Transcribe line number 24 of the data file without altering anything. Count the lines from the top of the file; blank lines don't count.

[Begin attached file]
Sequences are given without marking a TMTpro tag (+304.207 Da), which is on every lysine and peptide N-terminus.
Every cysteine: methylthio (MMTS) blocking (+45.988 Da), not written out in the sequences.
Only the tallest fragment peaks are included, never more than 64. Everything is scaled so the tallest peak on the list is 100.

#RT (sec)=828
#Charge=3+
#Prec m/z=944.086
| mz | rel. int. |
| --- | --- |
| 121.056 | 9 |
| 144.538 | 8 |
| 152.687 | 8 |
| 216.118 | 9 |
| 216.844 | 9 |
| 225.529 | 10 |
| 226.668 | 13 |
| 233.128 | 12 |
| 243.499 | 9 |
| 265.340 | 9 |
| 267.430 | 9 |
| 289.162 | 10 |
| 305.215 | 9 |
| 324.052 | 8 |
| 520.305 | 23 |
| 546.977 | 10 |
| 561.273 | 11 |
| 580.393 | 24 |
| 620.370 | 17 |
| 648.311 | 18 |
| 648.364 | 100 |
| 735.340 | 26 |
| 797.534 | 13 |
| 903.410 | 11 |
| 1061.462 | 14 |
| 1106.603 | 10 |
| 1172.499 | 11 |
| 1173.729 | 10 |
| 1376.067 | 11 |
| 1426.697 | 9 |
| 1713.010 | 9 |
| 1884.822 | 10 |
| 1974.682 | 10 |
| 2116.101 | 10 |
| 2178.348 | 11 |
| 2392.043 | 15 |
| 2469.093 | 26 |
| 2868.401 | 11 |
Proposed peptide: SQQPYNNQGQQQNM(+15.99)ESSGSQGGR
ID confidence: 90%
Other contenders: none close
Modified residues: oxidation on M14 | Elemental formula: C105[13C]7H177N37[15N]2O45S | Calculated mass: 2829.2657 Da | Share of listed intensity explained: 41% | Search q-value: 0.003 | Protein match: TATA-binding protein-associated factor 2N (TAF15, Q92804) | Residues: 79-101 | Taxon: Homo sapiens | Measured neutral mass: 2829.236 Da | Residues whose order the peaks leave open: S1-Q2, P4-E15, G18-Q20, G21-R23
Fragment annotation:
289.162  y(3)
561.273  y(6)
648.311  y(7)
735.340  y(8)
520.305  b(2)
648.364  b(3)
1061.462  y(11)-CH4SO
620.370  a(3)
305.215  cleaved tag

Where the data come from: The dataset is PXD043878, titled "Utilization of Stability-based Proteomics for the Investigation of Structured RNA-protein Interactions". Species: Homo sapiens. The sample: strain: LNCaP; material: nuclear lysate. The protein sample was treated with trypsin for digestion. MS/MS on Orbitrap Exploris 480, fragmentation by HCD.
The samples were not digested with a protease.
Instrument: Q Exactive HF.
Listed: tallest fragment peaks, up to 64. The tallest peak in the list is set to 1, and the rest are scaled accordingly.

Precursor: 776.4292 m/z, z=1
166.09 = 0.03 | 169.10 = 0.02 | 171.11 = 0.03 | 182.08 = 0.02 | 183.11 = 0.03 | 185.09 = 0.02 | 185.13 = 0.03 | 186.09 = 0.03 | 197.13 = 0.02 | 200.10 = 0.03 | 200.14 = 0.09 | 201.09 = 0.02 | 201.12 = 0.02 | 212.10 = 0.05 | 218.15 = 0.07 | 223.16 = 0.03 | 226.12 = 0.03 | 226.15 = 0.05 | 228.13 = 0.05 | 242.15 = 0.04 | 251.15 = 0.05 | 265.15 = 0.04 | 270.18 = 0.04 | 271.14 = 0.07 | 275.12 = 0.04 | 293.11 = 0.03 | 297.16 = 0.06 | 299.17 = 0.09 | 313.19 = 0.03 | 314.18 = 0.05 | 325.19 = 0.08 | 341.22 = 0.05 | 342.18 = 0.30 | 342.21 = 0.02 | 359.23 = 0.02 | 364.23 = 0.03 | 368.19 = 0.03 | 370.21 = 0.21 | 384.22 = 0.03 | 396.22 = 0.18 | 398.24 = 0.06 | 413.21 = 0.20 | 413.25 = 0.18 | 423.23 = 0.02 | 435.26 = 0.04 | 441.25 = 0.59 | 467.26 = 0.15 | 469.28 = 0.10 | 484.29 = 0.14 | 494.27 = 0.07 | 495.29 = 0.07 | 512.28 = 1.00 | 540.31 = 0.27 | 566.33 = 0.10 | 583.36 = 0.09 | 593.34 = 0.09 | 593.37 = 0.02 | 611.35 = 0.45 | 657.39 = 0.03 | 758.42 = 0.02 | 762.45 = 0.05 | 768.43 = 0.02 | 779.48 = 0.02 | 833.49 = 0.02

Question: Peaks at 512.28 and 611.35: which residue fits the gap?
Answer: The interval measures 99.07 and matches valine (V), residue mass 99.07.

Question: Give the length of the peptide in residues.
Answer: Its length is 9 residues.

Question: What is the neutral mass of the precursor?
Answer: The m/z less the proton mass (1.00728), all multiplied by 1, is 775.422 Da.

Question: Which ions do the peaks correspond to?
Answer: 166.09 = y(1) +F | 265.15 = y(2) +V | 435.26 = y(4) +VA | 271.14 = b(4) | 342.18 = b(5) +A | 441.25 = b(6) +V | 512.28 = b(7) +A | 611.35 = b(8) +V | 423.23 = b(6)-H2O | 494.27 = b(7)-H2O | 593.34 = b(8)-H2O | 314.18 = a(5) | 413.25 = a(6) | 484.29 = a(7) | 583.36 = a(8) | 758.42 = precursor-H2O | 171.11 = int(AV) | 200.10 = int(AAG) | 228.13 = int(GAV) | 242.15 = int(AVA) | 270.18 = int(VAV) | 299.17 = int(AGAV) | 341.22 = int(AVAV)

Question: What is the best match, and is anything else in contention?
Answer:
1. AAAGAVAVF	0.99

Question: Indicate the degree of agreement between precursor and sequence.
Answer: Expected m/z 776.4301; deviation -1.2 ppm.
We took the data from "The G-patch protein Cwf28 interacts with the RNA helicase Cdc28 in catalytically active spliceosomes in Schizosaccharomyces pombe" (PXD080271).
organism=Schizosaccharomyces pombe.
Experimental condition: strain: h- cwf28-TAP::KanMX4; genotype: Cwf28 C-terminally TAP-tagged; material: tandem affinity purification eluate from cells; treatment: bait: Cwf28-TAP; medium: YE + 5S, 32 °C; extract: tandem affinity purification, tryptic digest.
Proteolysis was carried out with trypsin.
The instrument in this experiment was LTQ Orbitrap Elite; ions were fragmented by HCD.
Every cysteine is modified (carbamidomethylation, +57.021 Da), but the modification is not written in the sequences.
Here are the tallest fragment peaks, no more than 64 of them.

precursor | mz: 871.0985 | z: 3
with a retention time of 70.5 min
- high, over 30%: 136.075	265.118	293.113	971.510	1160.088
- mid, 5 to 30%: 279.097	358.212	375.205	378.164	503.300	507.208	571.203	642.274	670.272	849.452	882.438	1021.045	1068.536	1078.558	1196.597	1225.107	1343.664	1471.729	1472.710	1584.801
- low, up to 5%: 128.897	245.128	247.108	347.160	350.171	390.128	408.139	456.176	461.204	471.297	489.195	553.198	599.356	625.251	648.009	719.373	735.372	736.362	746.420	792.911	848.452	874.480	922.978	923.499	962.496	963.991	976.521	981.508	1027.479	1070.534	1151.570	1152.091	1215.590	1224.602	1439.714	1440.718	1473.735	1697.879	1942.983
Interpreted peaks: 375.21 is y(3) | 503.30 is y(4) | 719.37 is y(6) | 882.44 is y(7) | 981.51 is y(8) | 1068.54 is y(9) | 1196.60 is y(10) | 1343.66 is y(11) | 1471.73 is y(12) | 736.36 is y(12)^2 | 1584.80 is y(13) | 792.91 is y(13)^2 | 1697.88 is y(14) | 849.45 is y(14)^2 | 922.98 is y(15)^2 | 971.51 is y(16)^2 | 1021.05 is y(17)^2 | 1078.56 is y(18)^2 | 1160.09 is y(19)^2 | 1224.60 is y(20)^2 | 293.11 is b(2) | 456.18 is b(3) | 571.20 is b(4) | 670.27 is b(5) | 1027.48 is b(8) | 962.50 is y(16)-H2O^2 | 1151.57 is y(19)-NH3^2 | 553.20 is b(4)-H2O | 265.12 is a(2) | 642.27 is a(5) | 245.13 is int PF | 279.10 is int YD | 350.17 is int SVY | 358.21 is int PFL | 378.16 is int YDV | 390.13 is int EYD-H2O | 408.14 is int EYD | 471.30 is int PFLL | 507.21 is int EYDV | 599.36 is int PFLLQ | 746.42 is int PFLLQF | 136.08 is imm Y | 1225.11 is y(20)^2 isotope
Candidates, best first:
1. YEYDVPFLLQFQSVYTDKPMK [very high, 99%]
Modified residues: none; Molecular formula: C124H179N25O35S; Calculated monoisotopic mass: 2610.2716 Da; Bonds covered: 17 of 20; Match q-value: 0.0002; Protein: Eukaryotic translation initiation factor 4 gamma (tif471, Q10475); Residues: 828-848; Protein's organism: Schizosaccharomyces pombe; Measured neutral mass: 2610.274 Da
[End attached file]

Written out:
| 546.977 | 10 |